Speaker of the House John Boehner and President Barack Obama (Jim Watson/Getty Images)

(The Root) β€” What is so blaringly disturbing about the recent debate over whether the United States should engage militarily in Syria's civil war β€” and the call for congressional debate and action β€” is the complete lack of acknowledgment that America has been fighting its own intellectual civil war for five years.

The Republican establishment has engaged in visceral attacks on the nation's president and its citizens β€” namely Hispanics, African Americans and the poor. The major tactic employed by GOP operatives in this war, and aided by Fox News talking heads and conservative billionaire donors, has been utter obstinacy: refusing to govern as long as the nation's first African-American president resides in the White House. The obstruction has led to major watershed moments, like the first-ever downgrade of U.S. debt. Today Republicans threaten a government shutdown if the health care expansion, known as Obamacare, is funded as part of the federal government's continuing resolution.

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Loud voices from the right of the political spectrum call for the impeachment of Barack Obama, as if these elected officials β€” sworn to uphold and protect the Constitution β€” are blindly unaware that President Obama has committed no high crimes or misdemeanors (unless, of course, being black in the White House constitutes as both). Incessant xenophobic attacks on the president, Hispanics and Muslims have driven a wedge between the party of Lincoln and the broader American populace β€” a rainbow nation that is increasingly less white and more diverse.Β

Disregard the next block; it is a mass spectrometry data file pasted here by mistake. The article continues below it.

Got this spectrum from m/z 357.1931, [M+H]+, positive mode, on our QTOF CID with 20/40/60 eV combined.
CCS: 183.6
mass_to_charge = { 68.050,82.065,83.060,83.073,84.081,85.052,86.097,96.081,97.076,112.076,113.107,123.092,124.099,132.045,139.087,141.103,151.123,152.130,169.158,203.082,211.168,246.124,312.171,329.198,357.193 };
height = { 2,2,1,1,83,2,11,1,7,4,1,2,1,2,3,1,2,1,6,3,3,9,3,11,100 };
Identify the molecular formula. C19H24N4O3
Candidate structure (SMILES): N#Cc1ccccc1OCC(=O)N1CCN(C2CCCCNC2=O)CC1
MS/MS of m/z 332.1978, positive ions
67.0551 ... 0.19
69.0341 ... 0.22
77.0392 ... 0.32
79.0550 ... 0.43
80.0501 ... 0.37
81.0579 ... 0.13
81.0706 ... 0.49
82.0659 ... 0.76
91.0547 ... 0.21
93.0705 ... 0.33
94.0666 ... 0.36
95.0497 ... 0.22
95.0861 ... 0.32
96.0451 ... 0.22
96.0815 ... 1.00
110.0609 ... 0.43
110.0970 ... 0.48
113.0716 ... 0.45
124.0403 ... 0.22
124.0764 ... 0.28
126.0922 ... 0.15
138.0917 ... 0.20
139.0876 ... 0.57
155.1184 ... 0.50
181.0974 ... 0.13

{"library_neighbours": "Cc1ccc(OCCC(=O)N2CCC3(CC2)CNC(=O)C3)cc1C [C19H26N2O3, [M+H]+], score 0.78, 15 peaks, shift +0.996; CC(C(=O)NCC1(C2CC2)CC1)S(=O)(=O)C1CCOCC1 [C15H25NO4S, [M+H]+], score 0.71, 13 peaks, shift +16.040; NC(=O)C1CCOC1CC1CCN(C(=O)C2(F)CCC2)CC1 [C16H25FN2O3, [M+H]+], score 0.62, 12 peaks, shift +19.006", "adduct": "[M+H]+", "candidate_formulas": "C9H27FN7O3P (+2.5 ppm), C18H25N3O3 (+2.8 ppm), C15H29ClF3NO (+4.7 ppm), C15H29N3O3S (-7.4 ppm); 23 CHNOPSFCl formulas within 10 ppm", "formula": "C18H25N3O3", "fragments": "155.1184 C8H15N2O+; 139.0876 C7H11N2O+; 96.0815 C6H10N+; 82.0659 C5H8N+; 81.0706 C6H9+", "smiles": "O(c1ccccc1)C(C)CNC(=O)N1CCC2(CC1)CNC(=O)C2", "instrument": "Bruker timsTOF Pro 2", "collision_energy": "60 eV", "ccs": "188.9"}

So what does any of this have to do with Syria's civil war?

President Obama's surprise decision this weekend to seek congressional approval before taking military action in Syria is a sign of his deliberate nature and his commitment to consensus. It is a welcome departure from the hubris displayed by the likes of George W. Bush's Defense Secretary Donald Rumsfeld and former Vice President Dick Cheney, who wielded biased ideological positions to drive military policy β€” even in the wake of insufficient empirical evidence to support their actions.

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But Obama's decision is also shrewdly political.

His challenge to Republicans on the question of Syria forces them to show their cards. Will they make a play for their holy grail of military intervention and imperialistic endeavor, or hold true to principles of small government and limited spending? And if they choose the former, how does the GOP justify ignoring crises in America, while policing democratic values abroad?

John Boehner's House of Representatives has been the most inept, least productive and, by most measures, most counterproductive in the history of this republic. As Congress is now asked to weigh the value of children's lives in Syria, it is crucial to remember its most senseless act of obstruction in the last five years: failure to pass gun-control legislation in the wake of the December 2012 massacre in Newtown, Conn.